Friday, April 03, 2009

The Eternal Dancer

My camera is dated 1913, but the actual production year is from 1917, Rochester, N.Y. People might have used the camera for many years and might have recorded any number of lives, maybe even lives still lived today. We know, in a way, that anything the camera records is gone long ago, that everything is changed and gone for good but the image of what was. The camera itself is an image of what was. I have it in my living room a a reminder of times gone. I have it because it's beautiful. I have pictures from 1917 of my grandmother dancing. She was beautiful. The pictures I have of her might have been taken with a camera like this one.
No. 1A (Autographic) Kodak Jr.
[1914 - 1927]The 1A Autographic Kodak Jr. folding camera was typical of Kodak folding cameras of the time. The camera body is wooden. Folding front and removable back are metal while the external covering and bellows are leather....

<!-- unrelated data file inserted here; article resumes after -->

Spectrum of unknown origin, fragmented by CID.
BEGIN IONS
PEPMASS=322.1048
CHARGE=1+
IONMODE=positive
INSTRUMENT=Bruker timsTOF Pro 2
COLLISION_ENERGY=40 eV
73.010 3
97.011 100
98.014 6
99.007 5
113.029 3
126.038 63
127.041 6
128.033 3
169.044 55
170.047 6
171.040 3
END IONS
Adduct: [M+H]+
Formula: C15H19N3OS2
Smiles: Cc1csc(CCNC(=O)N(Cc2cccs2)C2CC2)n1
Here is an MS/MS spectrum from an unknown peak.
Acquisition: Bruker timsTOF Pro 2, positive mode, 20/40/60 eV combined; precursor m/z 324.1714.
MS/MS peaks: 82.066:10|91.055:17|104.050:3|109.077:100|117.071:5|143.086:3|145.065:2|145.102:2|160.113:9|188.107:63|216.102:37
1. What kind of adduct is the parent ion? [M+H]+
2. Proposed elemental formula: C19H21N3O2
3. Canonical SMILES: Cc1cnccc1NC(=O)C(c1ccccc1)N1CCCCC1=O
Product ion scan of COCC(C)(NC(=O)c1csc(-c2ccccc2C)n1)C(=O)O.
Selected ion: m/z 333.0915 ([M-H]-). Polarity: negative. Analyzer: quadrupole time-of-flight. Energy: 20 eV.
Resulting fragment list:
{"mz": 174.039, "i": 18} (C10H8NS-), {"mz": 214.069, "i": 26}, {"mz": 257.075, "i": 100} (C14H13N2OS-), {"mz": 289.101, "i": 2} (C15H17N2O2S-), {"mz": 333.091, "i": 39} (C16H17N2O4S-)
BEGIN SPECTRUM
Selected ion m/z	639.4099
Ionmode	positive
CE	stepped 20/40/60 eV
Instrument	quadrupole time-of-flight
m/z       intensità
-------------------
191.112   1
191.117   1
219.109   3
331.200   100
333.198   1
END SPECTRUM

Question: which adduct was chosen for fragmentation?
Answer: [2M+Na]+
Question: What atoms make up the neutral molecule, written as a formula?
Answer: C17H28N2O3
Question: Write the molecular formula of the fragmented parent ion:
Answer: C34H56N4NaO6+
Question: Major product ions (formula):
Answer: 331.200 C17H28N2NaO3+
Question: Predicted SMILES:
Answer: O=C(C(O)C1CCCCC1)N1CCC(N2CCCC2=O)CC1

It used Kodak Autographic Film which permitted a message to be written on the film between frames. The spool was wound with a layer of carbon paper between the film and thin red backing paper. After taking a photograph the user would open up the small door on the back of the camera (fig.1) and using the provided stylus inscribe a brief note. Pressure of the stylus on the backing paper transferred the carbon to the backing paper. The user then held the camera back to the light for a moment and light passing through would image the message on the film. Typical of many antique cameras, aperture settings are marked in a series of numbers....

I look into the view-finder but I never see my grandmother in there. It must have been a different camera after all. Nevertheless, someone has her image as fresh and alive as she was close to a hundred year ago. That would be me.
This would be W.B. Yeats, "Among Schoolchildren."

Stanza Vlll

Labour is blossoming or dancing where
The body is not bruised to pleasure soul.
Nor beauty born out of its own despair,
Nor blear-eyed wisdom out of midnight oil.
O chestnut-tree, great-rooted blossomer,
Are you the leaf, the blossom or the bole?
O body swayed to music, O brightening glance,
How can we know the dancer from the dance?

-- W. B. Yeats

My grandmother would be the dancer in the photographs on my wall, the beautiful girl dancing in my memory.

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